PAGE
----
Arwen's meanderings

Hi everyone and welcome to my dinghy cruising blog about my John Welsford designed 'navigator' named Arwen. Built over three years, Arwen was launched in August 2007. She is a standing lug yawl 14' 6" in length. This blog records our dinghy cruising voyages together around the coastal waters of SW England.
Arwen has an associated YouTube channel so visit to find our most recent cruises and click subscribe.
On this blog you will find posts about dinghy cruising locations, accounts of our voyages, maintenance tips and 'How to's' ranging from rigging standing lug sails and building galley boxes to using 'anchor buddies' and creating 'pilotage notes'. I hope you find something that inspires you to get out on the water in your boat. Drop us a comment and happy sailing.
Steve and Arwen

Wednesday 25 March 2020

Is it time to get a new PLB?

I recently posted a question on the Dinghy Cruising Association Facebook forum page.

“Afternoon fellow DCA’ers.......remembering there is no such thing as a dumb question.....and you don't know what you don't any of you dinghy cruisers (particularly here in UK) carry some form of Personal Locator Beacon or personal emergency radio device of some form (other than VHF radio)? If so, what do any of you carry on your person or recommend? Or is a handheld VHF, mobile phone and flares enough? By the way my handheld VHF doesn't have a DSC button”

Of course, I wrote this before all the lockdowns and enormity of our changing lifestyles here in the UK – when I was dreaming of sailing down to Falmouth via Fowey and Lostwithiel; calling back in Mevagissey and so on. Ah well, maybe next year.

Anyway, seventy odd comments later – Roger Barnes, the President of the DCA and I have concluded that perhaps my question wasn’t as stupid as it might have first appeared!

So below I share what I have learned from internet research and Facebook Dinghy Cruising forum members. I cannot guarantee that all this information is accurate so it may need further checking.

Starting at the beginning - when I am sailing Arwen, clipped to my jacket or in an under-armpit lifejacket belt bag or within the pockets of my Kaikoura Expedition PFD if I happen to be wearing that, I carry the following items:

·       SPOT PLB
·       Safety knife
·       Mobile phone
·       Waterproof, floating handheld ICOM VHF (not DSC enabled)
·       Flashing lifejacket laser light
·       Safety mirror and whistle
·       Hand held Garmin etrex GPS
·       Lip salve and tiny 30ml sun cream bottle

My SPOT PLB device, a subscription model, takes about 20 seconds to get a satellite fix using a combination of globalstar and GEOS satellite networks. It has several useful features from sending ‘check-in’ texts to family to an SOS emergency call for help button and ‘tracking’ feature. Its particularly useful when creek crawling far inland on tidal rivers in steep sided river valleys where there is no mobile phone signal as I can ping an ‘I’m OK’ message to the ‘boss’ just before going to bed reassures her that I’m still alive. Further details can be found at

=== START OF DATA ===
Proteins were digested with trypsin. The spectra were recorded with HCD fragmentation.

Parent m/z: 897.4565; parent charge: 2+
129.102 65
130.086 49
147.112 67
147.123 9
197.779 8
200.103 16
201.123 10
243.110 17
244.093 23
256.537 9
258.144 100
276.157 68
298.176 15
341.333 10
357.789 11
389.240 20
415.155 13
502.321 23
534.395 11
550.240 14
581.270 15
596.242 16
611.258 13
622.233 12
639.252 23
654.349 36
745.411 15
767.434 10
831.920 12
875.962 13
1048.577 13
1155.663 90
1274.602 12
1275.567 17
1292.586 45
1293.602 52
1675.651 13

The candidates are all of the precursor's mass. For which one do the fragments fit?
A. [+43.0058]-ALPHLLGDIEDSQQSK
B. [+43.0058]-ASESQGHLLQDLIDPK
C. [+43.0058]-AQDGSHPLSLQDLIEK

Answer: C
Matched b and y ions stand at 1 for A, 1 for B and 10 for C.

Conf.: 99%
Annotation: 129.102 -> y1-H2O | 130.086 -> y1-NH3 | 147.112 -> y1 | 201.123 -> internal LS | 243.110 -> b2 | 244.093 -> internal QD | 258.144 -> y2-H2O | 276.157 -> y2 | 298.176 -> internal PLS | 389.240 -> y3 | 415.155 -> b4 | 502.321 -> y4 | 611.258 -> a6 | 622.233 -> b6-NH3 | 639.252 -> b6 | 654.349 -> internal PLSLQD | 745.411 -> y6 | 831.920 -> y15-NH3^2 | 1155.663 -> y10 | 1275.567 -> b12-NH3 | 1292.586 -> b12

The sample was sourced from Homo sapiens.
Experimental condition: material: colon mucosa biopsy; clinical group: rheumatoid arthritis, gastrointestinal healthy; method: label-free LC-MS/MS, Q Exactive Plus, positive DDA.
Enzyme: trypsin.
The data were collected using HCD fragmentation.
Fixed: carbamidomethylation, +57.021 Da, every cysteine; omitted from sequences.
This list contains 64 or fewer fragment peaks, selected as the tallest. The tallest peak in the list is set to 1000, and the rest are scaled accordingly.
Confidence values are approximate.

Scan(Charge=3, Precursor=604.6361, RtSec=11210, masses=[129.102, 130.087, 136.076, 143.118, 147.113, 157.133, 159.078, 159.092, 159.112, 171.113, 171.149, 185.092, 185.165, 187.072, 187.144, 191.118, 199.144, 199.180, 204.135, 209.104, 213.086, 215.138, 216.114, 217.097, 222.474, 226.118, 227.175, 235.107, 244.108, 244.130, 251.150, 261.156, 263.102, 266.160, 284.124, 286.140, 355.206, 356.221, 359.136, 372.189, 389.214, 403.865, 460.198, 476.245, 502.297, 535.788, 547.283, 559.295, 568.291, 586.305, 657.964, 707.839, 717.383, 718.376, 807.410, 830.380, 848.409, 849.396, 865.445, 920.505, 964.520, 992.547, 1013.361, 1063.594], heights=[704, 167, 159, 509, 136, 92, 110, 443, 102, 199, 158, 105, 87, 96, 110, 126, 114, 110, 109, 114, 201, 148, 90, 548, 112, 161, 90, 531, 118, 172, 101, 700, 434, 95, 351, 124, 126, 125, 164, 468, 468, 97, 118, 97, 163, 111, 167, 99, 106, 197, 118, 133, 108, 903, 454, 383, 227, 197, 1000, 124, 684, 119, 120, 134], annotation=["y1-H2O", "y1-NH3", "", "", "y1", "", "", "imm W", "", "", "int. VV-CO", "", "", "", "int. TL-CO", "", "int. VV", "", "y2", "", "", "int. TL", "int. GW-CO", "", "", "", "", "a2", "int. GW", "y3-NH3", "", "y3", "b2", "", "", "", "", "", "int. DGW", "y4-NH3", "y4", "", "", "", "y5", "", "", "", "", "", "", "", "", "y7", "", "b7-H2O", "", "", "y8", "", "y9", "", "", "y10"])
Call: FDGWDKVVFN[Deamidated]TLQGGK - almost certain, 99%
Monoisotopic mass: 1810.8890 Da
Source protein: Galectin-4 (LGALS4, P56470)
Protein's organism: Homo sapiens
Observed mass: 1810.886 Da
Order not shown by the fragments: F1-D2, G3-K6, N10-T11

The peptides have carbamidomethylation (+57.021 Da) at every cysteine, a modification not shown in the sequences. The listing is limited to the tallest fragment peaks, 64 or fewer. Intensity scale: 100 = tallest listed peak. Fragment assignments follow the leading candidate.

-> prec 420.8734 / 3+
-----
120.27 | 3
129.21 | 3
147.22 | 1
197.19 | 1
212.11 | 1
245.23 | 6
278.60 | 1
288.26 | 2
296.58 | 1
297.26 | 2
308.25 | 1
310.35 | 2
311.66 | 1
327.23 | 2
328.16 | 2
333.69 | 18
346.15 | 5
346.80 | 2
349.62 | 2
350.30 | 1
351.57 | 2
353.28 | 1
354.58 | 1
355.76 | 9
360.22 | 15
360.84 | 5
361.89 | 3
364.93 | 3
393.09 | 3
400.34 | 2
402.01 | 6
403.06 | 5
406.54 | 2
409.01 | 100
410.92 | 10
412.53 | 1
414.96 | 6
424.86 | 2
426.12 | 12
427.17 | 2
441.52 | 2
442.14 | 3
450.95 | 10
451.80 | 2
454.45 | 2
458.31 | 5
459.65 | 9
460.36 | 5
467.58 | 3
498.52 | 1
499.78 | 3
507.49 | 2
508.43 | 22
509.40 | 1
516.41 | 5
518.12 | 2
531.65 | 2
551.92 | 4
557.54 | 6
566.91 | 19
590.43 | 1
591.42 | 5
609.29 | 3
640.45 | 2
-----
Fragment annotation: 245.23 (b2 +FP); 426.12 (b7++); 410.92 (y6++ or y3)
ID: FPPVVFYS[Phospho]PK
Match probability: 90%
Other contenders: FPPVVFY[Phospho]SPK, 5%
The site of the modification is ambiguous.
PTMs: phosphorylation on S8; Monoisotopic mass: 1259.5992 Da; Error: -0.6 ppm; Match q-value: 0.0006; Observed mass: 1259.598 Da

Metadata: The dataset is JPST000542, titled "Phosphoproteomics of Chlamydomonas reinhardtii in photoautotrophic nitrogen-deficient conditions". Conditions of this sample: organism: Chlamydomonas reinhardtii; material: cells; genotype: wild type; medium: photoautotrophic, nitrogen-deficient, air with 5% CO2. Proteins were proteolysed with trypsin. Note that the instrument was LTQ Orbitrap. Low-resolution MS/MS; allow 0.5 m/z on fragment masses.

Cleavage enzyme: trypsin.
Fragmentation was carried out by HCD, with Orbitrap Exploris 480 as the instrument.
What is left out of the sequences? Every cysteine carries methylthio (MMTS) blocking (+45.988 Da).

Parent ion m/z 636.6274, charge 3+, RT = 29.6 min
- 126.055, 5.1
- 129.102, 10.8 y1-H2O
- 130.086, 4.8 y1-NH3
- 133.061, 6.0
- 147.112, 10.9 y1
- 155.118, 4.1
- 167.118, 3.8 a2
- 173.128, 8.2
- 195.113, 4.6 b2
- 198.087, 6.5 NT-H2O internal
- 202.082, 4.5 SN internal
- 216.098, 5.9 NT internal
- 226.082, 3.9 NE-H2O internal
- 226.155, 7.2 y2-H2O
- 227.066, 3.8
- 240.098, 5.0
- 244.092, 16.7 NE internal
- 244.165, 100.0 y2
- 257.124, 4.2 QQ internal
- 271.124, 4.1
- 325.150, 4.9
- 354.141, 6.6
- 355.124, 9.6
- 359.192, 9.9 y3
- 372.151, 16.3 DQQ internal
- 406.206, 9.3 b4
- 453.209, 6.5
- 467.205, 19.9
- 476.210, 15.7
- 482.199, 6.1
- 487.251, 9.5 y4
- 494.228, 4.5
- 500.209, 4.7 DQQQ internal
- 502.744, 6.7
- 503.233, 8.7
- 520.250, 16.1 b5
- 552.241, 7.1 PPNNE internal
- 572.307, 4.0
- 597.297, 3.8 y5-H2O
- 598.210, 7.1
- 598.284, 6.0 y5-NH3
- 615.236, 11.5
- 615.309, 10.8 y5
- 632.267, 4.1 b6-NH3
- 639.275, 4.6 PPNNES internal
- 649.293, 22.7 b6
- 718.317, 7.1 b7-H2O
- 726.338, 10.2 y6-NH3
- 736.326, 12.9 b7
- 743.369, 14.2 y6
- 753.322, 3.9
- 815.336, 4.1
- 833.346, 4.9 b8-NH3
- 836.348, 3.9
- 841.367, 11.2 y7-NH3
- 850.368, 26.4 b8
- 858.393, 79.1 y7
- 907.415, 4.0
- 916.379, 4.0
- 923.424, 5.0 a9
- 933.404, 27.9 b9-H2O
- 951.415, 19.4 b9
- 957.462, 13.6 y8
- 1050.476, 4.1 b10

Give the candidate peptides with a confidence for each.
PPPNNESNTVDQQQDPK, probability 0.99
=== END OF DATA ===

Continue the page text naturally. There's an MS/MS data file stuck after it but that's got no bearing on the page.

So, why am I thinking about carrying an additional personal emergency beacon of some form? 

Well, firstly SPOT is a subscription service – and that adds up over the years. Secondly, it takes around 20 seconds to get a satellite lock, the face of the unit has to be facing skywards and the SOS goes to an emergency rescue co-ordination centre in the US which then contacts the UK Falmouth Coastguard rescue centre or the UK Police – depending on whether the SOS is coming from the sea or land. That’s quite a delay factor Whilst I’m floating around in the sea, adrift, waiting for people to contact others to then alert rescue services here in the UK! Although it is claimed it is fully waterproof and can be submerged – I’m not truly convinced about that either!

Well you can see the issues. So,maybe it is time for something more ‘immediate’.

There are lots of devices out there and I guess it depends what kind of sailing you do.  For me, I do lots of creek crawling up my local tidal rivers and then the occasional jaunt inshore along the coastline – up to four nautical miles off shore. Most of my day trips are done within Plymouth Sound or up the River Tamar and there is normally some boat traffic around – Navy boats, MOD police, tourist boats, local inshore fishermen, recreational yachts and various small foot ferries shooting between various quaysides.

So, what’s available if I want to get a new personal emergency radio device for next year?

One set of devices are basic ‘alerting technology’ – they alert others that you are in distress but may not update rescuers about your location. These would be things like VHF DSC – sending distress messages to your own boat and nearby boats using an inbuilt Global Navigation satellite system (GNSS). The message gets repeated and only stops when acknowledged. Locating technology is needed by rescuers to help locate you and there are transmission limitations to VHF, especially if you are in water with waves which can block signals. (Basically, it is a line of sight technology). VHF DSC is monitored by the UK Coastguard and all SOLAS vessels.